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Published: Wed, July 19, 2017
Global Media | By Abel Hampton

Health Alert: Artificial sweeteners may cause obesity, heart disease risk

Health Alert: Artificial sweeteners may cause obesity, heart disease risk

With the prevalence of anti-sugar campaigns, Azad said more research needs to be done on sugar's substitute.

Broadly speaking, fake sugars work by tricking our taste buds into thinking that they've detected sugar, but they're made out of chemicals that our bodies can't break down, so we get no weight gain-inducing calories (or any nutritional value) from them.

Interest in the health effects of nonnutritive sweetners has grown over the years as public consumption of them has increased.

Azad also published a study earlier this year that showed babies born from mothers who consumed artificial sweeteners were more likely to suffer from overweight by the time they reached one year of age. She explained that seeing as gut microbiome plays a significant role in extracting energy from food or even producing vitamins, a less-diverse presence could contribute to weight gain.

"Some people are probably consuming them without knowing it", she said, noting artificial sweeteners are in some foods people wouldn't expect, such as salad dressings and yogurts.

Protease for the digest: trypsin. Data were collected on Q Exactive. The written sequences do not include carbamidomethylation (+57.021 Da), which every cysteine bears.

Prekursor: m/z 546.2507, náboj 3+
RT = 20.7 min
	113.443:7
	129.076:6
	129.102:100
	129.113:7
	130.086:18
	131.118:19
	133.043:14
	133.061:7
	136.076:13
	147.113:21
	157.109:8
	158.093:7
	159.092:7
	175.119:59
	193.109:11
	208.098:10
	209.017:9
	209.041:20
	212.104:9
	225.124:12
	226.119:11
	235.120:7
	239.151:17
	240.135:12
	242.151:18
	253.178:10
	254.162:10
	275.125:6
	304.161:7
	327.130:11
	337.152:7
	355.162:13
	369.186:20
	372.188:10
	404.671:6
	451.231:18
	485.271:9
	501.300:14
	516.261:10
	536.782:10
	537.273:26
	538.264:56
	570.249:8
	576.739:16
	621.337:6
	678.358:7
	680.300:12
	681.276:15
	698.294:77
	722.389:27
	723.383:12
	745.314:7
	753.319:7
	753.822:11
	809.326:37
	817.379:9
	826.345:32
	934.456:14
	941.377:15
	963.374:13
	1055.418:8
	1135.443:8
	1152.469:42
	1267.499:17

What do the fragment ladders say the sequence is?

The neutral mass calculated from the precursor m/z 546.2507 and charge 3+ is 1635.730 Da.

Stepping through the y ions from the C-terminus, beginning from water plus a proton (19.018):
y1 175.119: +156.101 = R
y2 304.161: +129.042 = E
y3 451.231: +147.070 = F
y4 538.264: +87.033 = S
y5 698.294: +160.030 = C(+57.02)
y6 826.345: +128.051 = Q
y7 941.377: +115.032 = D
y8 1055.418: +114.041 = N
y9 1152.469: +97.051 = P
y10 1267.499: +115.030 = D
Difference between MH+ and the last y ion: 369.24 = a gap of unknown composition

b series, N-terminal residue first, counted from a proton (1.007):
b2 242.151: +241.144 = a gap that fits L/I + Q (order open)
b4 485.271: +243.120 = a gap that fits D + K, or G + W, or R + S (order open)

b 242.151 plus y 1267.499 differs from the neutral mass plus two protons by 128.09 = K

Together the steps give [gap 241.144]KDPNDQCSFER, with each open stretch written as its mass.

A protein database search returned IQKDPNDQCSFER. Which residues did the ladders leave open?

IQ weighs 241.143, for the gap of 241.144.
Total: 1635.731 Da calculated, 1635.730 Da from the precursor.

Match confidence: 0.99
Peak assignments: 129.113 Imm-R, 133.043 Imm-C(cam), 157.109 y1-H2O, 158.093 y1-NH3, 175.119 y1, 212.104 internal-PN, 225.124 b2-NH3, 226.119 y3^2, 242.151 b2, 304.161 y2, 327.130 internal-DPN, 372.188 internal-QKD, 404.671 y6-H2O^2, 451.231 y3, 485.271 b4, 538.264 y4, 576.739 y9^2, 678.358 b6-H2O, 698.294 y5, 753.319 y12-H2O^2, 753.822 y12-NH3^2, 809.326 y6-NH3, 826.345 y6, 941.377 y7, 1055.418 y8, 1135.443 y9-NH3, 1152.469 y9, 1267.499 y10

However, researchers are continuing to evaluate the interaction between the sweeteners and our bodies - whether the sweeteners have an effect on gut bacteria or can change the metabolism.

One potential positive effect of artificial sweeteners - not mentioned in the study - is that they reduce the chances of tooth decay.

But surely a diet pop is a wiser choice than regular pop? These trials also tend to focus on people who are obese and want to lose weight, which is not the case for many people who use low-calorie sweeteners in the general population.

Dr. Shearer adds there's a large industry of diet and sugar-free products that has an interest in discrediting any findings of possible health risks. Among these studies, only 7 were randomized controlled trials (the gold standard in clinical research) and those studies involved 1003 people, who were followed for an average of 6 months.

At the same time, the combined data from 30 observational studies involving more than 400,000 participants showed that artificial sweeteners are associated with obesity, high blood pressure, type 2 diabetes and heart health problems.

"What we found was that at the end of the day, from all of this research, there really wasn't firm evidence of a long-term benefit of artificial sweeteners". There are now five FDA-approved artificial sweeteners out there. "And there was some evidence of long-term harm from long-term consumption", Azad said.

The organization said the acceptable daily intake for aspartame is 40 milligrams per kilogram of body weight.

The study highlights the fact that more research needs to be conducted before "the long-term risks and benefits of these products are fully characterized". She offered this advice: "I'm going to say that you should drink water".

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